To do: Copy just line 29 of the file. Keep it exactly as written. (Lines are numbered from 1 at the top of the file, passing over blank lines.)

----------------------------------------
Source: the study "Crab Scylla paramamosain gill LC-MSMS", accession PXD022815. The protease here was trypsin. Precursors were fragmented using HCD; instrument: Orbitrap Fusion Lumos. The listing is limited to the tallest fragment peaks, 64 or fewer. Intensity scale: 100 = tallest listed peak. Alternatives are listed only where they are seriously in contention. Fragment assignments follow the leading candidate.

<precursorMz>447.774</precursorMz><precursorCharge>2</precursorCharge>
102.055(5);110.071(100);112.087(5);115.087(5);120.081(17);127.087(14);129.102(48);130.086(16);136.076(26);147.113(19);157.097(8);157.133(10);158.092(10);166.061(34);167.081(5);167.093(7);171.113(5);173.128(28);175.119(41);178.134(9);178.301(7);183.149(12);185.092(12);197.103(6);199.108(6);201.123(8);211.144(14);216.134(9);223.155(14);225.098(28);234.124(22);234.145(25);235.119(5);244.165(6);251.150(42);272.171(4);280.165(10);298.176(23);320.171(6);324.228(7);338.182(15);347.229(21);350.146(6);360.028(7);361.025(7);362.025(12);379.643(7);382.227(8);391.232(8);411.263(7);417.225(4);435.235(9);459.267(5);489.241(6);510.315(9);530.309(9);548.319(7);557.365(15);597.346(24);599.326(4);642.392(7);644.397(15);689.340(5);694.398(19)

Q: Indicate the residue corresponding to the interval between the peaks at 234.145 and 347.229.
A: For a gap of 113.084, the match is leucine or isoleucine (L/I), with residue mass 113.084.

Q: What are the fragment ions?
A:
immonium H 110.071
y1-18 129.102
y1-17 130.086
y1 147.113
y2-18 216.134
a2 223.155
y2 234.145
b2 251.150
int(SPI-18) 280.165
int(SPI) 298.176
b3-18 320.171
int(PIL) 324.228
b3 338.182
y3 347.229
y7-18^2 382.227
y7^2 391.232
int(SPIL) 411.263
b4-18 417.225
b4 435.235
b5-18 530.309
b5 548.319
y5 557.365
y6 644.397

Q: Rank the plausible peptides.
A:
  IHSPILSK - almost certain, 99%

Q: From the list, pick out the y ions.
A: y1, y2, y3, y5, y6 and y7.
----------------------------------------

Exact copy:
y5 557.365